First, the furnace requires a dedicated circuit, as per NEC 422.12. It can be one half of an MWBC, but the downside is, if something trips the other half of the MWBC, the furnace is out for the duration. MWBCs must land on handle-tied or 2-pole breakers.

Getting the furnace off the MWBC might be a worthy addition. Make that a simple 15A circuit.

Kitchen receptacles also must be on dedicated circuits, and they must be 20A. But they can still be one leg of a MWBC. You may ask "Can I run a MWBC with a 15A and a 20A leg?" The neutral would need to be #12 wire, but - aw heck, who cares? Since your house is conduit, you can simply upgrade both legs of the circuit. Certainly the (12A?) sauna will be better off on a 20A circuit than a 15A.

The wire typically used is THHN wire, and it's readily available by-the-foot many places. Note you cannot remark a white wire to be hot, so you'll need appropriate colors. Gray is an acceptable "alt" neutral color, but not all places sell that by-the-foot.

  • I added some details. I'm thinking I should move the furnace off to a new circuit, but the kitchen is mixed up in a few places.
    – LShaver
    Feb 13, 2021 at 14:06
  • Dedicated circuits in a 100 year old house? 422.12 for the furnace.
    – Ed Beal
    Feb 13, 2021 at 15:52
  • 1
    Thhn wire is not required! It is the most common building wire type used with conduit. Gray building wire is sold by the foot.
    – Ed Beal
    Feb 13, 2021 at 16:08
  • @EdBeal good point. Fixed. Thx for the ref. With a 100 year old house, you have no idea when the wiring was renovated. Feb 13, 2021 at 18:34
  • Understanding how much they draw is not the issue. It's unwrapping this single MWBC that seems to go to at least one fixture/outlet in every corner of the house, including a single outlet in the kitchen. This outlet can't be fixed without serious demo, because who ever renovated the kitchen buried a junction box in the wall that I'd need to get to in order to pull 12 ga wire to upgrade. By moving the furnace to a dedicated circuit, I can move the sauna to the other side of that 15 A MWBC and solve the problem.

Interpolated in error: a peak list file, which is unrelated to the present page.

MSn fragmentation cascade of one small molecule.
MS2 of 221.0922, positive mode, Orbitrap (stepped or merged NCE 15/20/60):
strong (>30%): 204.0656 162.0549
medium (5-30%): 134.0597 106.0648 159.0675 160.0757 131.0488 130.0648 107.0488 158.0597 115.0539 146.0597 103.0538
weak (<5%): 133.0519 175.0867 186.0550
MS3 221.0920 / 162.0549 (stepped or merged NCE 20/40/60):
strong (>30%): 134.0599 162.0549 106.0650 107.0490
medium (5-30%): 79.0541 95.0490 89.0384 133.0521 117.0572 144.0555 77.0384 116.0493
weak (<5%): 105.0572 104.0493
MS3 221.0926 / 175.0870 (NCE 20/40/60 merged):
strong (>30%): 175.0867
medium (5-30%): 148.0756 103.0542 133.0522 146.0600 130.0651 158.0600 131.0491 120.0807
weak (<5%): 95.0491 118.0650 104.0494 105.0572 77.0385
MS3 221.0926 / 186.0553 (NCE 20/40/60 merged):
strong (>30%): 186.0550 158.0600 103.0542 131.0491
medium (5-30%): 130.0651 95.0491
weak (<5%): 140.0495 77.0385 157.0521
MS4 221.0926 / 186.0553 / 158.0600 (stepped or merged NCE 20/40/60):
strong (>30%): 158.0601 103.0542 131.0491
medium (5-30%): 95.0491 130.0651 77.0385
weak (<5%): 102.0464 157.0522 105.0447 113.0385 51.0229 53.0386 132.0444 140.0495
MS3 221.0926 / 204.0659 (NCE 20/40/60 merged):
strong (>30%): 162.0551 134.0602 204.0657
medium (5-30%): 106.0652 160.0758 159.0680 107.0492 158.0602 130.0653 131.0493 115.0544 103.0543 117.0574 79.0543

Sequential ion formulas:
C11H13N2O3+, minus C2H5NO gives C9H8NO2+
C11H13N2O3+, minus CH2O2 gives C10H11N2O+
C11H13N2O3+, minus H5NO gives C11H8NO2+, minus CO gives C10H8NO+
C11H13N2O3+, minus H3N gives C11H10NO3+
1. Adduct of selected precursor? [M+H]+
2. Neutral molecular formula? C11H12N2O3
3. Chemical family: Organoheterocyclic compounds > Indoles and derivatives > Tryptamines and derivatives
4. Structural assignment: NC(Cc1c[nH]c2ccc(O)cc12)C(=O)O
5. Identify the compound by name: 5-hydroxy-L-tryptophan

– LShaver
    Feb 13, 2021 at 22:30

Likely no problem. But 3 considerations. Conduit fill, derating based on fill, capacity of the junction box. Both conduit fill and derating are dependent on wire size and insulation type.

Mixing wire types and sizes makes calculations for conduit fill confusing, but generally it looks like THHN/THWN or THW, not bigger than #12. You could fit 9 THHN or 6 THW #12 wires in 1/2" conduit. Adding a hot and neutral wouldn't be a fill problem with either of those wire types.

Adding one more circuit (or one more MWBC) adds two current carrying conductors count to 4, which requires derating to 80%, which if THHN/THWN or THW the capacity is still above the limits already established by 240.4(D), to 15A/#14 and 20A/#12. So normal breaker size is good.

The J-box fill requires 2.25 in³ for each #12, and 2.0 in³ for #14, with up to 4 grounds counting as 1 of the largest size ground, then 25% value above 4 grounds. I'm going to leave you with the math on that. If your wire count exceeds that using an extension ring (Raco 202) solves that.

  • Actually the same as 9 current carrying conductors. And neutrals don't count in MWBCs. So you are guaranteed to hit fill limits before you hit ampacity derate limits on 1/2" conduit and #12. Feb 13, 2021 at 5:36
  • Will edit to narrow answer to original question. Feb 13, 2021 at 6:09
  • I added some more details to the question.
    – LShaver
    Feb 13, 2021 at 14:06
  • 2
    It's legal to add a hot NM cable, but would be a last resort for most electricians. Would mark the cable outside the box, the cover, and probably inside the box. There is no legal means to cut the conduit after wire installed, prohibited by NEC 300.18. DON'T USE A TUBING CUTTER, they leave a sharp edge that cannot merely be deburred. Feb 13, 2021 at 15:55
  • 1
    @nosparks I agree with no tubing cutter but on occasions I have had to tap runs on inspected jobs infact the inspector mentioned threadless split couplings instead of pulling the pipe and shorten, rethread and then 3 pc couplings but we need threads in high vibration areas. The inspector mentioned the code was to prevent wire being laid then sliding the pipe over it not modifications of a system.
    – Ed Beal
    Feb 13, 2021 at 17:34